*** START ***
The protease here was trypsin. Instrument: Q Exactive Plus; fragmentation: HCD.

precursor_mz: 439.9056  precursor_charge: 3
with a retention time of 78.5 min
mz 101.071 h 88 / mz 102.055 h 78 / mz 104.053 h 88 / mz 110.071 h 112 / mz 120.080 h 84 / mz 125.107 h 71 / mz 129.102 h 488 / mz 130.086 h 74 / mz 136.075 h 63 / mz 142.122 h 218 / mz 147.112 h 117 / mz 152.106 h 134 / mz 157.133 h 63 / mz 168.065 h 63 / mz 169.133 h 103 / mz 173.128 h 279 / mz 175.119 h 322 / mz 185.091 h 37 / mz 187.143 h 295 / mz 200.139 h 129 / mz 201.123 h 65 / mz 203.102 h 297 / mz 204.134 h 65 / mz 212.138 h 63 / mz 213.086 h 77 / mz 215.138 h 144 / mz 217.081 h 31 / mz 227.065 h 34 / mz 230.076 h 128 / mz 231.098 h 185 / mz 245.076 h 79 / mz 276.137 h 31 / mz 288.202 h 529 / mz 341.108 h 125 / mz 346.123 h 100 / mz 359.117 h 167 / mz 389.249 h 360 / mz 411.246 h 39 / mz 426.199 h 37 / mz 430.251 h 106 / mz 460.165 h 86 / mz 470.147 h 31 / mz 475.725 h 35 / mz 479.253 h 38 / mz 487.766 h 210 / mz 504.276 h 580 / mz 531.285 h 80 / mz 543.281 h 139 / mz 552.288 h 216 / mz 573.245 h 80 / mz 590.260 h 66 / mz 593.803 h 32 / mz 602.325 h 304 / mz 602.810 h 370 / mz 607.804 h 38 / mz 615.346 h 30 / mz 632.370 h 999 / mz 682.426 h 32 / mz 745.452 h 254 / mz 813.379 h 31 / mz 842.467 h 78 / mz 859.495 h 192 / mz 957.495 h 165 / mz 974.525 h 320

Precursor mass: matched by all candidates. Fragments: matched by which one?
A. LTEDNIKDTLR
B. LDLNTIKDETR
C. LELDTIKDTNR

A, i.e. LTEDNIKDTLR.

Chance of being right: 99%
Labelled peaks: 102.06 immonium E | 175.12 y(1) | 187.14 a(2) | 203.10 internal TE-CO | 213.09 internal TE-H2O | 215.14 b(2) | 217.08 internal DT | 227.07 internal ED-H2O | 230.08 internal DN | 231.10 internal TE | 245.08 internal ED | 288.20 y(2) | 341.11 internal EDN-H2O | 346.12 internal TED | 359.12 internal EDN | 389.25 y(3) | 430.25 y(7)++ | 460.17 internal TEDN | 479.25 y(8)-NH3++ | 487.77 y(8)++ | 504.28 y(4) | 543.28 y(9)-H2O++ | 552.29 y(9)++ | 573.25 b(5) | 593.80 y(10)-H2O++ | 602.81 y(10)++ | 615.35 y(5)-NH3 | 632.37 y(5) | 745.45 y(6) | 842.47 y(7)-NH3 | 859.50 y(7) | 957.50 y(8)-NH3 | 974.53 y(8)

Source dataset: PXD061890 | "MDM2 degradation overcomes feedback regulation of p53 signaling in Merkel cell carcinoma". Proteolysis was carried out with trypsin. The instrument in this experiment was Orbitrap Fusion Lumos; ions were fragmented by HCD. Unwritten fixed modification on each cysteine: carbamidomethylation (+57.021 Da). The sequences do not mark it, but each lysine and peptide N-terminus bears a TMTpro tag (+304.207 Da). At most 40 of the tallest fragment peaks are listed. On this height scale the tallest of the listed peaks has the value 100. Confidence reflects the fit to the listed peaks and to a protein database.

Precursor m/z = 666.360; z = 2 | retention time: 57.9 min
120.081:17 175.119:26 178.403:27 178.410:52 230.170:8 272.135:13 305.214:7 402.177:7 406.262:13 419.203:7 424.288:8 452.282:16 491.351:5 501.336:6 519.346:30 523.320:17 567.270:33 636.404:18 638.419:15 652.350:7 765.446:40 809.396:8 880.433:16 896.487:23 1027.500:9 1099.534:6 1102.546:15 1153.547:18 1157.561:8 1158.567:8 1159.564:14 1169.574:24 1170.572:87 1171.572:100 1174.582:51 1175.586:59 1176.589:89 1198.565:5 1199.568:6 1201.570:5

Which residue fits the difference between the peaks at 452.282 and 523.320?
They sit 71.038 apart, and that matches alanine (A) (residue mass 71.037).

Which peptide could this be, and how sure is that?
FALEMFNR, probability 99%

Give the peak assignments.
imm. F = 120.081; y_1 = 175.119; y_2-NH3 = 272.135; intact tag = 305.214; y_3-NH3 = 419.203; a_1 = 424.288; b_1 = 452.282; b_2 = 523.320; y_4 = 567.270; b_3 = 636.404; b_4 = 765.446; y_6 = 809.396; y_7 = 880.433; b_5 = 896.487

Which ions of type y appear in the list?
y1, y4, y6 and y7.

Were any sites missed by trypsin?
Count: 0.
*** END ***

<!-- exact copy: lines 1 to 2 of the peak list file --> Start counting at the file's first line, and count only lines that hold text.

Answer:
The protease here was trypsin. Instrument: Q Exactive Plus; fragmentation: HCD.

precursor_mz: 439.9056  precursor_charge: 3